Astronomers have found two more potentially life-supporting alien planets in our neck of the cosmic woods, as well as a weird and record-setting "cold Neptune."
The two possibly habitable worlds orbit the red dwarf stars GJ229A and GJ180, which lie about 19 light-years and 39 light-years from Earth, respectively. That's not far in the grand scheme of things, considering that our Milky Way galaxy's famous disk is about 100,000 light-years wide. (The sun's nearest neighbor star, Proxima Centauri, is about 4.2 light-years away.)
Red dwarfs, which make up about 70% of the Milky Way's stellar population, are significantly smaller and dimmer than the sun. So, these stars' "habitable zones" — the range of orbital distances where liquid water could be stable on a world's surface — lie much closer in than they do in sunlike systems.
Indeed, habitable-zone red dwarf planets tend to be tidally locked, always showing the same face to their star, just as Earth's moon always shows us its "near side." Tidal locking isn't a great thing for habitability, because it can leave a world with a scorching dayside and a frigid nightside (though a thick atmosphere can distribute heat globally and mitigate the extreme temperatures).
But the newfound planets around GJ180 and GJ229A — known as GJ180 d and GJ229A c, respectively — orbit far enough away to avoid tidal locking, discovery team members said. And that makes GJ180 d a record-breaking world.
“GJ180 d is the nearest temperate super-Earth to us that is not tidally locked to its star, which probably boosts its likelihood of being able to host and sustain life," team leader Fabo Feng, of the Carnegie Institution for Science in Washington, D.C., said in a statement.
As Feng said, GJ180 d is a super-Earth, a world slightly bigger than our own; the newfound exoplanet's mass is at least 7.5 times that of Earth, the researchers determined. GJ229A c is a super-Earth, too, harboring at least 7.9 Earth masses. GJ180 d completes one orbit every 106 Earth days, and GJ229A c does the same every 122 Earth days, the scientists reported in a study announcing the finds, which was published last week in The Astrophysical Journal Supplement Series.
GJ229A c resides in a binary system consisting of a red dwarf and a brown dwarf (which is called GJ229B). Brown dwarfs are curious objects bigger than gas-giant planets but too small to undergo fusion reactions in their core. This explains another name for them: "failed stars."
As GJ180 d's name indicates, it's not the only known world in its system. Astronomers had previously discovered two planets circling that red dwarf, GJ180 b and GJ180 c.
Astronomers don't know much about the two newfound super-Earths, but they could learn more soon. The planets' relative proximity to our own solar system makes them good targets for study by powerful future instruments such as NASA's James Webb Space Telescope, which is scheduled to launch next year, the researchers said.
"Our discovery adds to the list of planets that can potentially be directly imaged by the next generation of telescopes," Feng said. "Ultimately, we are working toward the goal of being able to determine if planets orbiting nearby stars host life."
"We eventually want to build a map of all of the planets orbiting the nearest stars to our own solar system, especially those that are potentially habitable," study co-author Jeff Crane, also of the Carnegie Institution, said in the same statement.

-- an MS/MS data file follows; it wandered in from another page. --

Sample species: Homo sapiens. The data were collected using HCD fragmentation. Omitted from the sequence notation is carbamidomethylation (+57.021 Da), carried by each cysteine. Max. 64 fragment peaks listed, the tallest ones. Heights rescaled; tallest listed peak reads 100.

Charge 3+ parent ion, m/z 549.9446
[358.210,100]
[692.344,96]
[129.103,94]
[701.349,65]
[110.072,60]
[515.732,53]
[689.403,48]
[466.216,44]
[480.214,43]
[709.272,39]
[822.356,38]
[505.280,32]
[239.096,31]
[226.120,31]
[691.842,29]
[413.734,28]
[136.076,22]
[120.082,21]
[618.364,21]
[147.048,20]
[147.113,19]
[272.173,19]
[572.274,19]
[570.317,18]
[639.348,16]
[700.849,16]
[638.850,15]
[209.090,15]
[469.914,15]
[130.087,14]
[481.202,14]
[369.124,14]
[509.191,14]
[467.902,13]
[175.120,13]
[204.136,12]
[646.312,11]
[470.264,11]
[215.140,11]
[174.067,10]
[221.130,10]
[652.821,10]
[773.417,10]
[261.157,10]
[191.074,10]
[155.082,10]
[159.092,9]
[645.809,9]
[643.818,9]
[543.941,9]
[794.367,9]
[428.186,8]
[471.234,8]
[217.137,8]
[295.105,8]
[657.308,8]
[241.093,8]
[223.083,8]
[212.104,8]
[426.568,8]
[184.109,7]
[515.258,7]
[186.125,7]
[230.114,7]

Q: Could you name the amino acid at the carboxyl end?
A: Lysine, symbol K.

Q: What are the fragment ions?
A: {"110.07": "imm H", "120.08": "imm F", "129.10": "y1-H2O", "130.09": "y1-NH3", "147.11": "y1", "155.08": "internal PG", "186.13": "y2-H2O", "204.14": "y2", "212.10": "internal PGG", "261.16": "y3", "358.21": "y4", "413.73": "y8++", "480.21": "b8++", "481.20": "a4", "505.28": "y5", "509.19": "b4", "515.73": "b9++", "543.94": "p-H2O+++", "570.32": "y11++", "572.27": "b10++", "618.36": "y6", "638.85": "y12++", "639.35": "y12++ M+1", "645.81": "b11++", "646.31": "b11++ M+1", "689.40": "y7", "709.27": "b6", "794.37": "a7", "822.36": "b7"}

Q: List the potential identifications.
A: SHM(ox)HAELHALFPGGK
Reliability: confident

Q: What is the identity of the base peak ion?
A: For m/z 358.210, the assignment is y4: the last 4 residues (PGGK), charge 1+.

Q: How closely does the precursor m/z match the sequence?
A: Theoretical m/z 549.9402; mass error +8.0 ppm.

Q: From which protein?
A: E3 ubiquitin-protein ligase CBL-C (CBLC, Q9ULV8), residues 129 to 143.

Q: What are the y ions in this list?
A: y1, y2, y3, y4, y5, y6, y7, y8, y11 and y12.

The newly discovered "cold Neptune," GJ 433 d, doesn't seem like a good candidate for life, but it's interesting for other reasons. The planet, which is at least 4.9 times more massive than Earth, orbits a dim red dwarf just 29.5 light-years from Earth.
"GJ 433 d is the nearest, widest and coldest Neptune-like planet ever detected," Feng said.
The alien world is also a good candidate for follow-up study, including direct imaging, Feng and colleagues said.
The researchers made the new discoveries after reanalyzing data gathered by the European Southern Observatory's (ESO) Ultraviolet and Visual Echelle Spectrograph (UVES) instrument during a survey of 33 nearby red dwarfs from 2000 to 2007. These were radial-velocity measurements — observations that can reveal stellar motion caused by the gravitational tugs of orbiting planets.
The team supplemented the UVES data with measurements made by three other instruments: the Carnegie Planet Finder Spectrograph (PFS) at Las Campanas Observatory in Chile, ESO's High Accuracy Radial velocity Planet Searcher (HARPS) at La Silla Observatory in Chile and the High Resolution Echelle Spectrometer (HIRES) at the Keck Observatory in Hawaii.
This work resulted in a total of five newfound alien planets, as well as eight unconfirmed exoplanet candidates.
The new study is part of a flood of exoplanet data that began pouring in a decade ago with the launch of NASA's recently deceased Kepler space telescope (which hunted alien worlds using the "transit method," a strategy that's different from the radial-velocity technique employed by UVES, HARPS, HIRES and PFS). Astronomers have confirmed more than 4,100 exoplanets to date, and about 70% are Kepler finds.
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Mike Wall's book about the search for alien life, "Out There (opens in new tab)" (Grand Central Publishing, 2018; illustrated by Karl Tate), is out now. Follow him on Twitter @michaeldwall. Follow us on Twitter @Spacedotcom or Facebook.(opens in new tab)